Losing Rodney Farms


Local conversations about Rodney Farms do not focus on what the farm is but rather what it once was; 250 acres of horse pasture dotted with over 80 Standardbred race horses, sprawling stables, all of which pulsed with energy and success. It was the home of legendary trotters, such as Duke Rodney, a champion in the 50’s and early 60s and the farm’s namesake. The farm in Scottsville, New York, is now a ghost of its former glory. The stables once housed 228 stalls, nearly all filled. Now only around 30 stalls can be used. The sky bubble that allowed the main stable to be bathed in natural light is now broken in many places, causing snow and rain to erode the interior.


Though the farm has become a skeleton of its past, a remaining few continue to attempt to breath the life back into it, the most dedicated being Barbara Galbraith. Galbraith, 64, daughter of the farm’s founder, Patrick DiGennaro, inherited the farm at 22 after DiGennaro’s unexpected death. Galbraith is a horsewoman; she still works 14-hour days on the farm, continuing with the only life she has ever known. She does chores ranging from the manual labor of cleaning horse stalls and stacking hay bales, to rounding up loose horses that have escaped through broken fence. Many factors have lead to the decline of the once thriving horse racing and breeding operation, including a deteriorated business partnership, economic downturn, decline in the popularity of harness racing, and a head injury that Galbraith’s husband suffered in 2010 which lead to extensive medical bills. Galbraith notes her love of animals may have also lead to her current situation; “I get into trouble because my heart speaks stronger than the business side of my brain.”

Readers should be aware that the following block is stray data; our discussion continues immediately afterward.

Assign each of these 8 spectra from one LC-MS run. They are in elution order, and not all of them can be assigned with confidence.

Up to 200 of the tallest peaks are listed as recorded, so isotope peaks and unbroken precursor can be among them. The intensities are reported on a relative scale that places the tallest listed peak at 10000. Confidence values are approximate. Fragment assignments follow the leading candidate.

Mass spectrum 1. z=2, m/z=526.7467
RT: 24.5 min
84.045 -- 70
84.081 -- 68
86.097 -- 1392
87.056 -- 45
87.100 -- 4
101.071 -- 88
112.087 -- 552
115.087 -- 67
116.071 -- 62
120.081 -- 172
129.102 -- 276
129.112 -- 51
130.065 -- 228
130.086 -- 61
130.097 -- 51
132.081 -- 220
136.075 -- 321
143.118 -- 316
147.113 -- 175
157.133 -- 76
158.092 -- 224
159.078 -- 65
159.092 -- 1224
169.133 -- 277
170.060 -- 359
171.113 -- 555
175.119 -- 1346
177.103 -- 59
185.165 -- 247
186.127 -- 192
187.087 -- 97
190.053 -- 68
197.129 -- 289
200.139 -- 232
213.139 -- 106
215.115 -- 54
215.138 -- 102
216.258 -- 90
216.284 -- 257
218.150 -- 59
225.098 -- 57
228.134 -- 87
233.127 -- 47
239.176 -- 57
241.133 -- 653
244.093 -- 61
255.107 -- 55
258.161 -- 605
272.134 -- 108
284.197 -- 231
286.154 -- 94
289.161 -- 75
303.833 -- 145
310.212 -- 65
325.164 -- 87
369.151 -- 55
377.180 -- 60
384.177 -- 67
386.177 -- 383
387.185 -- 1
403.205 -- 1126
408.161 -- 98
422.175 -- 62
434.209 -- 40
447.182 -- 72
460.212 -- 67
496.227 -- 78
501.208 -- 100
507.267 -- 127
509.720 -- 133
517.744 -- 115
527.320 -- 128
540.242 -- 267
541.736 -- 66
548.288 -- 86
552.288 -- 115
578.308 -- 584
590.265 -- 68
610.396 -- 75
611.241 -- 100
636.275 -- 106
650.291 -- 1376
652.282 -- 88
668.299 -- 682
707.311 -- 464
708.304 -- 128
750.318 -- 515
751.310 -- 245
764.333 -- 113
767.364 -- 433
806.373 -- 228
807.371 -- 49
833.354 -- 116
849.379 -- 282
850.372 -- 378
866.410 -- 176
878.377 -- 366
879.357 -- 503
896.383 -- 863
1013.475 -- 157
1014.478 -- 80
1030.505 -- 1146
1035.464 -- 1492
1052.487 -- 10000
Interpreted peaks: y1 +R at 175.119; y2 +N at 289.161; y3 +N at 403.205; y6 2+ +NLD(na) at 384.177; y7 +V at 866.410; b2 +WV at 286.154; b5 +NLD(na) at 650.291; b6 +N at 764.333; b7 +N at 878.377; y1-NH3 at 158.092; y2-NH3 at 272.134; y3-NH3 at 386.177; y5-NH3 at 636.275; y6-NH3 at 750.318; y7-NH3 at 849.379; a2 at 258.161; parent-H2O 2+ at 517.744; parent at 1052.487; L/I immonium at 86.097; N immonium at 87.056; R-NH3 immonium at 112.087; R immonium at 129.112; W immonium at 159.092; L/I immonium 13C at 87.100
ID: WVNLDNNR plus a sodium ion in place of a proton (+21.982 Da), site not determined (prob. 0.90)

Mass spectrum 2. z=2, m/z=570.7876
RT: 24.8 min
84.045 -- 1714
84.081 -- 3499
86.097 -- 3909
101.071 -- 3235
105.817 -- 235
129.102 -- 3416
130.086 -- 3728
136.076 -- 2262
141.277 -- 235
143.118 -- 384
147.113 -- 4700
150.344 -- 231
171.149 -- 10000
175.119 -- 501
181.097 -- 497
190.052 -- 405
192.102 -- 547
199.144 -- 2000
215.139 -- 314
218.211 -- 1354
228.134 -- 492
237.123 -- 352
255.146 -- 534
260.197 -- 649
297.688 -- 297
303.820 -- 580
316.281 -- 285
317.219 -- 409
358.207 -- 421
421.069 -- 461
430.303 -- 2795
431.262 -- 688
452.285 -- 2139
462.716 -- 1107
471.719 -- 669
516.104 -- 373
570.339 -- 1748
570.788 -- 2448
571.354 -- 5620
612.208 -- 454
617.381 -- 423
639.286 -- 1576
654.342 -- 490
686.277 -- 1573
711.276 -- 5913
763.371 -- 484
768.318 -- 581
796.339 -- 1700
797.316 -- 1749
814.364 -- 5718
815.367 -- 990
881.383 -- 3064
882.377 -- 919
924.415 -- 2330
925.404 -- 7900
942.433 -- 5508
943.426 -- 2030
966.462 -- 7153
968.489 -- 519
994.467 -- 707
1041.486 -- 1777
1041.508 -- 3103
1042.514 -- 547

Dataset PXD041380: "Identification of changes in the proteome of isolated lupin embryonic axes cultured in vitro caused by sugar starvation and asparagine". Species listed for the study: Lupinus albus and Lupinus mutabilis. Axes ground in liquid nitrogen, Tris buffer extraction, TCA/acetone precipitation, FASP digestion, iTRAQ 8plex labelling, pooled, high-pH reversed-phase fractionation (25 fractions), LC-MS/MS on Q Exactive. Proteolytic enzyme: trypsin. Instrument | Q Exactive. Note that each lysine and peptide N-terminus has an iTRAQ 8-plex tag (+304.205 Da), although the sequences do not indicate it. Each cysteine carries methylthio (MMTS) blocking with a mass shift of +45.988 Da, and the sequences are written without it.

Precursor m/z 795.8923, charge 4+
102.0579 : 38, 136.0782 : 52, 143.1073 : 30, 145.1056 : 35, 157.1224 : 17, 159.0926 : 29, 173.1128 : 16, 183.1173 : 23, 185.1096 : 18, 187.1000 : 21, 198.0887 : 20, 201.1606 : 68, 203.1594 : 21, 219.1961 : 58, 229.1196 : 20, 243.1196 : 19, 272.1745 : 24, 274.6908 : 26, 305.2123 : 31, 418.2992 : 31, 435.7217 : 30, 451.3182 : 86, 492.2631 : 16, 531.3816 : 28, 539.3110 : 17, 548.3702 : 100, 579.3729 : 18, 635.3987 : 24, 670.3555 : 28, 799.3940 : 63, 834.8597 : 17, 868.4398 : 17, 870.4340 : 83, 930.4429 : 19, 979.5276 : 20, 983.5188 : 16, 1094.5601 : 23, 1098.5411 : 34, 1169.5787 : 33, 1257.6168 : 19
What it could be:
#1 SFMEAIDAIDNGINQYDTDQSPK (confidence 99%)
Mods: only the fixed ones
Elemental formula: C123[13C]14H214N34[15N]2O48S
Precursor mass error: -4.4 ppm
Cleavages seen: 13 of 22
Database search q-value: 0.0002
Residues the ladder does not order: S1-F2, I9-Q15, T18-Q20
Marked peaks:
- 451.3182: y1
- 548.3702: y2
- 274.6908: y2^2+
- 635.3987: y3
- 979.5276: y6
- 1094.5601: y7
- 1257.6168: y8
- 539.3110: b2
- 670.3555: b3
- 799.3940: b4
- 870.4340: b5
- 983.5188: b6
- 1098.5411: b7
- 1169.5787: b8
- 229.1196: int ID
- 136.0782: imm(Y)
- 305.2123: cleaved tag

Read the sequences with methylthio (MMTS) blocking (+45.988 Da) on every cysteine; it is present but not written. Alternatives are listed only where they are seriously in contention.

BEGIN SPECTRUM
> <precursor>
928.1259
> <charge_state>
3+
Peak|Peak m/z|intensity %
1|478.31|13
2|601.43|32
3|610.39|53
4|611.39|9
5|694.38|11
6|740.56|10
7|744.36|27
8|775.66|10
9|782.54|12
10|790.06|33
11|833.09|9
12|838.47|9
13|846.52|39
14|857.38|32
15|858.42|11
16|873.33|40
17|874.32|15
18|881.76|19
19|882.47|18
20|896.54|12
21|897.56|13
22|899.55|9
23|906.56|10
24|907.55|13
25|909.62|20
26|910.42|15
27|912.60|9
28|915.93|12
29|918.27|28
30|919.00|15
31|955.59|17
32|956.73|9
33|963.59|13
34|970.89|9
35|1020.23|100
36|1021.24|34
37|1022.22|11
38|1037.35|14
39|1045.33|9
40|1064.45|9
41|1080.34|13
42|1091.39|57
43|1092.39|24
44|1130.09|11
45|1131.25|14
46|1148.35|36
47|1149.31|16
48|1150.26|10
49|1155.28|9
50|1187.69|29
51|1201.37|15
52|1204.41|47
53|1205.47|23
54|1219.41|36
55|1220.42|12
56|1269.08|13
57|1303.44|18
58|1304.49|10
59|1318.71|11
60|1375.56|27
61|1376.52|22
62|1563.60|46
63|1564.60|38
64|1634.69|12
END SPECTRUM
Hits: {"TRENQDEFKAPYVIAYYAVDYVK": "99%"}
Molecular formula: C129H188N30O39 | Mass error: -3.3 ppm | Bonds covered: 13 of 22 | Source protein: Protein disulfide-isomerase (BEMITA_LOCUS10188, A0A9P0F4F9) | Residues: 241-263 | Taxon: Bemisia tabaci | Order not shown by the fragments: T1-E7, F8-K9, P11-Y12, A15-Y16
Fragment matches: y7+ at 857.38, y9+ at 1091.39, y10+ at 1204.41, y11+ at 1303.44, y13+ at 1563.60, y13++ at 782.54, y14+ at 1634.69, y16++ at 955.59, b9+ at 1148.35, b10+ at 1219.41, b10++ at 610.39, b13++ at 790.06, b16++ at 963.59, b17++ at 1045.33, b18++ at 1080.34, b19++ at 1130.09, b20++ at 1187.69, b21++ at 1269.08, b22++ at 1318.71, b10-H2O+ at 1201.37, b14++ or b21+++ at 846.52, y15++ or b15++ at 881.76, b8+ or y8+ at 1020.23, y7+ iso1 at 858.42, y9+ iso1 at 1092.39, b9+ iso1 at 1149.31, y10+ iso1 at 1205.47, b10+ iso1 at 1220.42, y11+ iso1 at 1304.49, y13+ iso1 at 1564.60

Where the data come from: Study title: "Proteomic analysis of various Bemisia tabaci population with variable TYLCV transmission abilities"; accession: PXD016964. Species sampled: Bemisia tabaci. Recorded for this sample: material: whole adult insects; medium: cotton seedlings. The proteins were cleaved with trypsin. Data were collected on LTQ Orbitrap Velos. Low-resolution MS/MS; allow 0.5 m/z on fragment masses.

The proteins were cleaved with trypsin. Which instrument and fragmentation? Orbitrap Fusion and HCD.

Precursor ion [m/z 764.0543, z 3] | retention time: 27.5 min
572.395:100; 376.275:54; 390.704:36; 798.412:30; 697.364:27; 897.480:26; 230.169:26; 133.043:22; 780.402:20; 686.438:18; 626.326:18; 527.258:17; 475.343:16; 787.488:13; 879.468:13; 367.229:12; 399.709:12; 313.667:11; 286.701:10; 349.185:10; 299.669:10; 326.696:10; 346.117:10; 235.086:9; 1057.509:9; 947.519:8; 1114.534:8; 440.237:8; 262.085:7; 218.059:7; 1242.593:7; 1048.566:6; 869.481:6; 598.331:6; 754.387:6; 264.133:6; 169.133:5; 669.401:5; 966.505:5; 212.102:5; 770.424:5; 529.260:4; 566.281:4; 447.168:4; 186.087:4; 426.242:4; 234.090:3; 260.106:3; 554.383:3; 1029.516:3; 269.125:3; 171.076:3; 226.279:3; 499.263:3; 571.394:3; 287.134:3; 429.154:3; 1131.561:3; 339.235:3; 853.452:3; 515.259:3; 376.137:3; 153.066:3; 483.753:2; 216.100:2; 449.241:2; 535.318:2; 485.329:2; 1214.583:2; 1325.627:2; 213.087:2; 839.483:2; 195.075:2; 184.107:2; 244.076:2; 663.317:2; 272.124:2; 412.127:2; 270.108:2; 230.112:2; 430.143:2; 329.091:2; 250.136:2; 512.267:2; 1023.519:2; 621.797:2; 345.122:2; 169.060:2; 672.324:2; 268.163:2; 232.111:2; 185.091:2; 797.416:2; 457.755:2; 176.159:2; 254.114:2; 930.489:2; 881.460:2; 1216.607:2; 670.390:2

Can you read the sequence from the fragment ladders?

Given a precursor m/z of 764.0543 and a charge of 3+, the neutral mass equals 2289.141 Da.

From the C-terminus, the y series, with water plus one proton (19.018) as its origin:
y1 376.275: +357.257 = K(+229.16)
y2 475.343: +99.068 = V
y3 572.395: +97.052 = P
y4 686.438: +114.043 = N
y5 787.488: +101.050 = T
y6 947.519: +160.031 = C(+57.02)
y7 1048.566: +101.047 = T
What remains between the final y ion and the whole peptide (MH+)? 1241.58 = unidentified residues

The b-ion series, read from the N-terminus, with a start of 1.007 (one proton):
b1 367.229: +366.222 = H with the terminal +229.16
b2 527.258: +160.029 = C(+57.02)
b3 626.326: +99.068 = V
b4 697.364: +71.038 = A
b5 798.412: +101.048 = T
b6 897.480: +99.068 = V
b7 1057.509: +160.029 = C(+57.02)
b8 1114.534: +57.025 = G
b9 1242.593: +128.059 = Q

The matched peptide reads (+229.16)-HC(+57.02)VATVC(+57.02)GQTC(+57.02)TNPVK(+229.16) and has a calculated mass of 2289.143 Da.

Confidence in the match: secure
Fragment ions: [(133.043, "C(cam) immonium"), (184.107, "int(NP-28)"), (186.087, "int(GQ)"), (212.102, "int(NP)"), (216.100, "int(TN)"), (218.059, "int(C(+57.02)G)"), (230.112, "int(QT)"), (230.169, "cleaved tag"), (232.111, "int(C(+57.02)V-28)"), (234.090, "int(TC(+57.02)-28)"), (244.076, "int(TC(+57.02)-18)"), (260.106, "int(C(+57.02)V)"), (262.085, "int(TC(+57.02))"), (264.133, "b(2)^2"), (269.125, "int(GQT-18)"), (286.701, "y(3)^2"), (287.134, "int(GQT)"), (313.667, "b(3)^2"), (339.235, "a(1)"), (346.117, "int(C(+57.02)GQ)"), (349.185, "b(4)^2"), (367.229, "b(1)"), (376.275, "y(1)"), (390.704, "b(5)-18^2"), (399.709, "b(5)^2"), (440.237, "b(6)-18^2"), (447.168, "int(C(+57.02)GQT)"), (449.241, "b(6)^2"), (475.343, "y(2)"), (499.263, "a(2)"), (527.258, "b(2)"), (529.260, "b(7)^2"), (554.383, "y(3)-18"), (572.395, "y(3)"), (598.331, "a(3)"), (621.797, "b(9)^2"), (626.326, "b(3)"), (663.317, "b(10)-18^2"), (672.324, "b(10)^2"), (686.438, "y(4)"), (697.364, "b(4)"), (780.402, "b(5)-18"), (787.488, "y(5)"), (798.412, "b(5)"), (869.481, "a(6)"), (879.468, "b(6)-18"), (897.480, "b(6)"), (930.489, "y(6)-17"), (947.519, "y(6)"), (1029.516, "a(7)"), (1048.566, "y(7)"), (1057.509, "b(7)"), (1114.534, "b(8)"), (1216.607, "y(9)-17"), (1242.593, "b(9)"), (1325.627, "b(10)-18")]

The farm was foreclosed on in 2011 and bought by a local farmer with adjacent property. He has been renting the land to Galbraith on a month-to-month contract, but has alerted her that is arrangement is to expire on June 30th,. Galbraith’s intention is to move at least thirty of the fifty horses to a smaller acreage of property she still owns, which is a daunting task. The property must be cleared and the fences mended in order for the move to be possible and Galbraith has little monetary and labor resources to do so.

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RiverNorth Kindergarten


Nestled in the Highland Park neighborhood in Rochester, New York, is the home of Christy Field. The house at 300 Mulberry Street is more than a residence; it is a space for children 4-6 to receive a unique education that is something more than the ABCs. Field teaches a Waldorf style kindergarten from her home, known as the RiverNorth Kindergarten. Currently she has 11 students whom she encourages to remain in their state of childhood wonder without forcing them to face adult concepts.The Waldorf education is rooted in the teachings of Austrian scientist and philosopher Ruldolph Steiner, which encouraged such learning through imitation through the use of tactile learning involving activities like free play, fine arts, handwork, and nature hikes. Field incorporates all of these activities into her curriculum. The children do woodworking, bread baking, and watercolor painting, go for hikes in Highland Park, climb, roll down hills, and dig in the garden. An important aspect of the school is the emphasis that is placed on letting the children interact more with each other and less with adults. Ms. Field noted, “If a child falls and you pick them up every time, they’ll be afraid to pick themselves up. We want to encourage them to pick themselves up and to look more to each other for help rather than us [herself and her assistant]." Upon entering RiverNorth, one is stepping into world that is only limited by the imagination of the students. 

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Combat Frock: Women Re-Enact The Civil War
Follow the link to see the portrait series as featured on NPR's "the picture show."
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